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Moobot botnet is back and targets vulnerable D-Link routers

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The Moobot botnet is behind a new wave of attacks that started in early August and that target vulnerable D-Link routers.

Palo Alto Network’s Unit 42 researchers reported a new wave of attacks launched by the Moobot botnet that target vulnerable D-Link routers.

The Mirai-based Moobot botnet was first documented by Palo Alto Unit 42 researchers in February 2021, in November 2021, it started exploiting a critical command injection flaw (CVE-2021-36260) in the webserver of several Hikvision products.

Now the MooBot has re-emerged in a new attack wave of attacks that started in August, targeting vulnerable D-Link routers. The botnet is exploiting both old and new exploits, below is list of vulnerabilities exploited:

CVE-2015-2051: D-Link HNAP SOAPAction Header Command Execution VulnerabilityCVE-2018-6530: D-Link SOAP Interface Remote Code Execution VulnerabilityCVE-2022-26258: D-Link Remote Command Execution VulnerabilityCVE-2022-28958: D-Link Remote Command Execution Vulnerability

Threat actors explored the four D-Link vulnerabilities to gain remote code execution and download a MooBot downloader from 159.203.15[.]179.

“Upon execution, the binary file prints get haxored! to the console, spawns processes with random names and wipes out the executable file.” reads the analysis published by Unit 42. “As a variant, MooBot inherits Mirai’s most significant feature – a data section with embedded default login credentials and botnet configuration – but instead of using Mirai’s encryption key, 0xDEADBEEF, MooBot encrypts its data with 0x22.”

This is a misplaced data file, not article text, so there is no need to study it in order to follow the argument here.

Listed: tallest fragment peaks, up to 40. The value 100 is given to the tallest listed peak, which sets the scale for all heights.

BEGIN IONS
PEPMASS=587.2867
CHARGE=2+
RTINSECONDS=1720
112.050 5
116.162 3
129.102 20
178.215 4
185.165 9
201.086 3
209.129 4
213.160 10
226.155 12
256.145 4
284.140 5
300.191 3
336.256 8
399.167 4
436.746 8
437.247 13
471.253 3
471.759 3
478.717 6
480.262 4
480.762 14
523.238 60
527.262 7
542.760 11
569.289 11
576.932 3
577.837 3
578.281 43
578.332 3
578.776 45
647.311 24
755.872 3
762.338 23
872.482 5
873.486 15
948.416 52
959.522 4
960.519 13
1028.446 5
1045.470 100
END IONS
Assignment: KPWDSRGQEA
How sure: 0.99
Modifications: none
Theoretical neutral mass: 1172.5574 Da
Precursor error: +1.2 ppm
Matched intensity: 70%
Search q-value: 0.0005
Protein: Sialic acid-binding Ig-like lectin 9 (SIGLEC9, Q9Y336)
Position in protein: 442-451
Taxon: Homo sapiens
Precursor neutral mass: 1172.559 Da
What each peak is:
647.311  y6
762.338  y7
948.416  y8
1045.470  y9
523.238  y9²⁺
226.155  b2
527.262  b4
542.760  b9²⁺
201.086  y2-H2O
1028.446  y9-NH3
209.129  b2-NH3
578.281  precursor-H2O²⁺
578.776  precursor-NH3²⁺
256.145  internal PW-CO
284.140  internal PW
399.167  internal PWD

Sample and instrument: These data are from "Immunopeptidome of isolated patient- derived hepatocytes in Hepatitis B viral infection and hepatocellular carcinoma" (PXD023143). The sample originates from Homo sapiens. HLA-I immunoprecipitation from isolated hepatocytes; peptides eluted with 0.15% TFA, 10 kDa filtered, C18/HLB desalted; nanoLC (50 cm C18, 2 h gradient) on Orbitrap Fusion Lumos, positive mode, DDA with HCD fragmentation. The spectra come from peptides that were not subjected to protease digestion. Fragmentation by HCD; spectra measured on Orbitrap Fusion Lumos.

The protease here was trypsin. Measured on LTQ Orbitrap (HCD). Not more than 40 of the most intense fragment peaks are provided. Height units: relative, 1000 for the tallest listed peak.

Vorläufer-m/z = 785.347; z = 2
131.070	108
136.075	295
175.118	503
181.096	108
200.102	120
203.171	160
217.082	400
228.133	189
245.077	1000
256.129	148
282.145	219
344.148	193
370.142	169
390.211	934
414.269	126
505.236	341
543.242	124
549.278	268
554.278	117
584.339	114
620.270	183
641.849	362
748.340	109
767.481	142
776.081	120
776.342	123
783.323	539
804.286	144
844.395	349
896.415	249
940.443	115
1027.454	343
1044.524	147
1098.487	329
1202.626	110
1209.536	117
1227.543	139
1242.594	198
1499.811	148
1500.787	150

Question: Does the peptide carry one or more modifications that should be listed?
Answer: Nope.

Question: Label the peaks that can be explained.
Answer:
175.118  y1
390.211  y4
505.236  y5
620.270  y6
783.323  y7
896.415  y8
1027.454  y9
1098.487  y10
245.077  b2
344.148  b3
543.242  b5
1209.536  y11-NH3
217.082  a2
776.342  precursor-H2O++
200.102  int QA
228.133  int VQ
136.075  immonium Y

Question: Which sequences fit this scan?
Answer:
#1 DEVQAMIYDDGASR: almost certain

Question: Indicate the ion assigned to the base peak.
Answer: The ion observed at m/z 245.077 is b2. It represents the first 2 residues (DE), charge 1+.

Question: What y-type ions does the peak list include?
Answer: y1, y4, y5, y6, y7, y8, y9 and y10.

At the time of the analysis, the C2 server was offline. The analysis of the code revealed that the MooBot bot will also send heartbeat messages to the C2 server and parse commands from C2 to start a DDoS attack on a specific IP address and port number.

Researchers strongly recommend users of D-Link routers of applying patches and upgrades when possible. For users that suspect their router has been compromised, the experts recommend resetting the device, changing the admin password, and then installing the latest updates.

“The vulnerabilities mentioned above have low attack complexity but critical security impact that can lead to remote code execution. Once the attacker gains control in this manner, they could take advantage by including the newly compromised devices into their botnet to conduct further attacks such as DDoS.” concludes the report.

Follow me on Twitter: @securityaffairs and Facebook

Pierluigi Paganini

(SecurityAffairs – hacking, D-Link)

The post Moobot botnet is back and targets vulnerable D-Link routers appeared first on Security Affairs.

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